Researchers used a technique similar to MRI to track the movement of individual atoms in real time as they gathered together to form a two-dimensional material that is the thickness of a single atomic layer. ..
Results reported to the journal Physical Review Letter, Can be used in the design of new types of materials and quantum technology devices. Researchers at the University of Cambridge captured the movement of atoms at an eight-digit speed, which is too fast for a conventional microscope.
Two-dimensional material like GrapheneMay improve the performance of existing and new devices due to its unique properties such as excellent conductivity and strength.Two-dimensional materials include quantum information from biosensing and drug delivery. Quantum computing.. However, in order for 2D materials to reach their full potential, their properties need to be fine-tuned through a controlled growth process.
“This method is not new, but it has never been used this way to measure the growth of 2D materials.” — Nadav Avidor
These materials are usually formed as atomic “jumps” on the support substrate until they attach to the growing clusters. Being able to monitor this process gives scientists more control over the finished material. However, for most materials, this process is so rapid and hot that you can capture one moment rather than the entire process and track it only using a snapshot of the frozen surface.
Researchers at the University of Cambridge are now tracking the entire process in real time, at temperatures comparable to those used in the industry.
Researchers have used a technique known as the “helium spin echo” developed in Cambridge over the last 15 years. This technique is similar to magnetic resonance imaging (MRI), but uses a beam of helium atoms to “illuminate” the target surface, similar to the light source of everyday microscopes.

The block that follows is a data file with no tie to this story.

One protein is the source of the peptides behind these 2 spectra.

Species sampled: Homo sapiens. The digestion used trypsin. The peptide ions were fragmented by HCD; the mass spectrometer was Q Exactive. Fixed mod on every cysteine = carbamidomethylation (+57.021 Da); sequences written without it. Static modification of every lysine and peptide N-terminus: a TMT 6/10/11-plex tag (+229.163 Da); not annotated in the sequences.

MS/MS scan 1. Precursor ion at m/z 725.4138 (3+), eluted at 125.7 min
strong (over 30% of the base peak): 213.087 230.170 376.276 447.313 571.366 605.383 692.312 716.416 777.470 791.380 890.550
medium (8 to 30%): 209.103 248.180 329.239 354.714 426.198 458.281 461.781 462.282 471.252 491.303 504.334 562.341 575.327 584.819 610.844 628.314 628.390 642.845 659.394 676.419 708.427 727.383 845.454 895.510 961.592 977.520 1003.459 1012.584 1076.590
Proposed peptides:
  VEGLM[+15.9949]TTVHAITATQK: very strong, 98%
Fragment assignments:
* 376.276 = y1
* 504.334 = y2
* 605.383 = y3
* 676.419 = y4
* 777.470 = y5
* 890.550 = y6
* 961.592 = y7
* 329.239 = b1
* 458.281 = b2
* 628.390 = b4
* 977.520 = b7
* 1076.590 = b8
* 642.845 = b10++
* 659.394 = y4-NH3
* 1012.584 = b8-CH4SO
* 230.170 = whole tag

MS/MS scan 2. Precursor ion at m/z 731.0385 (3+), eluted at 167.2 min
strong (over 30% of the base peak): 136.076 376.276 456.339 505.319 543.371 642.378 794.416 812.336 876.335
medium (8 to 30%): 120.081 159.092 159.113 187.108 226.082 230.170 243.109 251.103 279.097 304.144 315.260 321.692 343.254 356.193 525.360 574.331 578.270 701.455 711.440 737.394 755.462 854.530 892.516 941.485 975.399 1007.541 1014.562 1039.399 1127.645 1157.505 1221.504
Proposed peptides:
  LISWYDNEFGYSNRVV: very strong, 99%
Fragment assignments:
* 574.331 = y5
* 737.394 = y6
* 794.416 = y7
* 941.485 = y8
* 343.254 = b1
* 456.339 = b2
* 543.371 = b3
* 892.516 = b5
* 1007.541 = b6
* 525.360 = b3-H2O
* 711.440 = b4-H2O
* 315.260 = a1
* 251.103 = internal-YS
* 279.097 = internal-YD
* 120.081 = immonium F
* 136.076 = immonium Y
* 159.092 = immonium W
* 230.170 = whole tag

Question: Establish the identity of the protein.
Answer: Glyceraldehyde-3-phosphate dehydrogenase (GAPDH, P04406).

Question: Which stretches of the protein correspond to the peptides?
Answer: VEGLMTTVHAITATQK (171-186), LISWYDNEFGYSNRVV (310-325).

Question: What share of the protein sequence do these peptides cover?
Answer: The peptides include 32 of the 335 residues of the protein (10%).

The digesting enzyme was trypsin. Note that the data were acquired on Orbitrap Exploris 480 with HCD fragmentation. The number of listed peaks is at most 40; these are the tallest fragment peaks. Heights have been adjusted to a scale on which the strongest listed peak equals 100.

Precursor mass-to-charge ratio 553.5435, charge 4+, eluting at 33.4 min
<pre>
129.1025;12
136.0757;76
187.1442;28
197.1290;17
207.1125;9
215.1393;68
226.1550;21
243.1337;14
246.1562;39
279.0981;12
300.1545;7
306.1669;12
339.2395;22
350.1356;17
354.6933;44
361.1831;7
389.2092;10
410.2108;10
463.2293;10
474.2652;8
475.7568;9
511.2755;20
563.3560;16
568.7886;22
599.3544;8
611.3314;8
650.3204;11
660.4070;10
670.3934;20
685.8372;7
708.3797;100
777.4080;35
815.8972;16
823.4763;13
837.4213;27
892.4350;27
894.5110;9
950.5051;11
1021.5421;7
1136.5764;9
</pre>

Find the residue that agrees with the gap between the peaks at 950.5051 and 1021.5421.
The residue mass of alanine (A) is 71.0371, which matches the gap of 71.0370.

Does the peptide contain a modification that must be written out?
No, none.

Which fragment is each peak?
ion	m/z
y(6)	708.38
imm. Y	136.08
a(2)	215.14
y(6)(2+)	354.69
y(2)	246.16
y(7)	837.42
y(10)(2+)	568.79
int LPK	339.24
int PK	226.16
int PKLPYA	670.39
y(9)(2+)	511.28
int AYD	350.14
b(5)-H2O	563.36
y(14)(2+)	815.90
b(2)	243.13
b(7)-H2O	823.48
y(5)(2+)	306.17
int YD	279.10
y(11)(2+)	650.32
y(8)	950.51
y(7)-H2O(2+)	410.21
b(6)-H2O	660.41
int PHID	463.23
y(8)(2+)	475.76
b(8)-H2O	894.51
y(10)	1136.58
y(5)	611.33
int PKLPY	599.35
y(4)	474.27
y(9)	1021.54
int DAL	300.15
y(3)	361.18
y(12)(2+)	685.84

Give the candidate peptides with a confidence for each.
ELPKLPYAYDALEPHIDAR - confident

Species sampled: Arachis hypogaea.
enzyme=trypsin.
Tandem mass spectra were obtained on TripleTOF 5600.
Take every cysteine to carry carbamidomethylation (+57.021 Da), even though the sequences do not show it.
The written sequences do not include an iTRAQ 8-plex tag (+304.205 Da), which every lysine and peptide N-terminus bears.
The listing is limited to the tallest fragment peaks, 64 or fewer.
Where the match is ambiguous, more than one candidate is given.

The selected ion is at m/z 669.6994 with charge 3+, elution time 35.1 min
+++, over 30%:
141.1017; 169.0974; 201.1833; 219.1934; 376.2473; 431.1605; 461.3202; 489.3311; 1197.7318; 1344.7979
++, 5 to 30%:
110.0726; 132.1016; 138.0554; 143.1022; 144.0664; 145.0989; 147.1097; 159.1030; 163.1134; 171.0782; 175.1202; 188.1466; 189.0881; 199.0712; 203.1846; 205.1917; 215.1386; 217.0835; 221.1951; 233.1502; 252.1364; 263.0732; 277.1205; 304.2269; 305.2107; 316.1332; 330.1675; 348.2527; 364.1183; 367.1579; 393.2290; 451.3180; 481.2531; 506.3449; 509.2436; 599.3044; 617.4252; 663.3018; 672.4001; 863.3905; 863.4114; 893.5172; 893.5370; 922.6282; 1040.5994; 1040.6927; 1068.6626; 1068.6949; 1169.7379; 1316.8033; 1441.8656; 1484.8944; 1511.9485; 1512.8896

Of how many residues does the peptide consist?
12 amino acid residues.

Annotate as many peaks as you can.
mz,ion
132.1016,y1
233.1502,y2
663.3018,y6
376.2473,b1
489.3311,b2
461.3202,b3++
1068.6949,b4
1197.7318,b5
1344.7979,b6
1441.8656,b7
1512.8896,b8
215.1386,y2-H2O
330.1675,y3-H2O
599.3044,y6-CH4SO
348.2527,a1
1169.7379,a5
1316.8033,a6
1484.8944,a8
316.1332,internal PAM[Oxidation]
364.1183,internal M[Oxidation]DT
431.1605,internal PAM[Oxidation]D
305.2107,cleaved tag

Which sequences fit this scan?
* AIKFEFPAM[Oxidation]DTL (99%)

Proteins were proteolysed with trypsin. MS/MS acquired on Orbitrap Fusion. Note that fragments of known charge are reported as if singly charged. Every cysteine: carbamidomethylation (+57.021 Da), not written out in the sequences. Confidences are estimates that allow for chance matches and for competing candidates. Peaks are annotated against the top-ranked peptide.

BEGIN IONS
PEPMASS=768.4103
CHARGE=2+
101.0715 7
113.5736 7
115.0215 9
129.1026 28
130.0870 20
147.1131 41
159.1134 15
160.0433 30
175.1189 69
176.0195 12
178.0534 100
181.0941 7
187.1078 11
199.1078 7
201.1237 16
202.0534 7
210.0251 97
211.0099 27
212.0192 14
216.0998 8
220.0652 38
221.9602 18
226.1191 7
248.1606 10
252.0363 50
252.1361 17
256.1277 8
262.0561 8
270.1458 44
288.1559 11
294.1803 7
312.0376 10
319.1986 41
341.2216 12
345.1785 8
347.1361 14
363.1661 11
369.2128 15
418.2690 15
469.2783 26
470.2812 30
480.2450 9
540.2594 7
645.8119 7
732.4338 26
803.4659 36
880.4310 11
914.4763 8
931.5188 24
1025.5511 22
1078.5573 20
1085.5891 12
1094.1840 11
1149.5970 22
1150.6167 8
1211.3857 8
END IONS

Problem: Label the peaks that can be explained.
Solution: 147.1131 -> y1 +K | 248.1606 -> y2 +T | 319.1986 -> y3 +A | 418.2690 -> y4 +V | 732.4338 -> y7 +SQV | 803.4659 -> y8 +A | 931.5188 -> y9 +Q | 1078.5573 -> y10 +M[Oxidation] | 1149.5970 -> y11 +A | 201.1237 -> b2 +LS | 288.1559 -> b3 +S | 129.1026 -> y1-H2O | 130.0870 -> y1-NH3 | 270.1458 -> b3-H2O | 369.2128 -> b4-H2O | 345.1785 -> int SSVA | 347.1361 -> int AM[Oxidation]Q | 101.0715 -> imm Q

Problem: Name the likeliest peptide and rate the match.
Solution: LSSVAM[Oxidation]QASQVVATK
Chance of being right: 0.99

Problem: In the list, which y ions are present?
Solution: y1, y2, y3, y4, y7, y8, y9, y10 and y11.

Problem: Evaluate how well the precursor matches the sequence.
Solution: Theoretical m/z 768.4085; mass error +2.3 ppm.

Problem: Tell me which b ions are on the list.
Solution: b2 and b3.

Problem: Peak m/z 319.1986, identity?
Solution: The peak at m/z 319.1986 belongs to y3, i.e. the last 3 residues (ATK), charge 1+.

“This technique allows us to perform MRI-like experiments on the fly when atoms scatter,” said Dr. Nadav Avidor of the Cavendish Laboratory in Cambridge, the lead author of the paper. .. “If you think about the light sources that illuminate the photons on the sample, you can see what’s happening in the sample when those photons come back into your eyes.”
However, Avidor and his colleagues use helium atoms instead of photons to observe what is happening on the surface of the sample. The interaction of helium with surface atoms allows us to infer the movement of surface species.
Researchers used test samples of oxygen atoms moving on the surface of ruthenium metals to record the spontaneous destruction and formation of oxygen clusters the size of only a few atoms, and the atoms rapidly diffusing between the clusters. did.
“This technique isn’t new, but it has never been used this way to measure the growth of 2D materials,” says Avidor. “Looking back at the history of spectroscopy, light-based probes have revolutionized our view of the world. The next step, electron-based probes, allows us to see more. I did.
“We are now going beyond that and going one step further. atomBase probe. You can observe more atomic-scale phenomena. In addition to its usefulness in the design and manufacture of future materials and devices, we are excited to know what else we can see. “
Reference: “Ultrafast diffusion at the start of growth: O / Ru (0001)”, Jack Kelsall, Peter SM Townsend, John Ellis, Andrew P. Jardine, Nadav Avidor, April 12, 2021 Physical Review Letter..
DOI: 10.1103 / PhysRevLett.126.155901
The study was conducted at the Cambridge Atomic Scattering Center and was supported by the Engineering and Physical Sciences Research Council (EPSRC).
Real-time tracking of atoms can lead to new types of materials and quantum technology devices
https://scitechdaily.com/following-atoms-in-real-time-could-lead-to-new-types-of-materials-and-quantum-technology-devices/ Real-time tracking of atoms can lead to new types of materials and quantum technology devices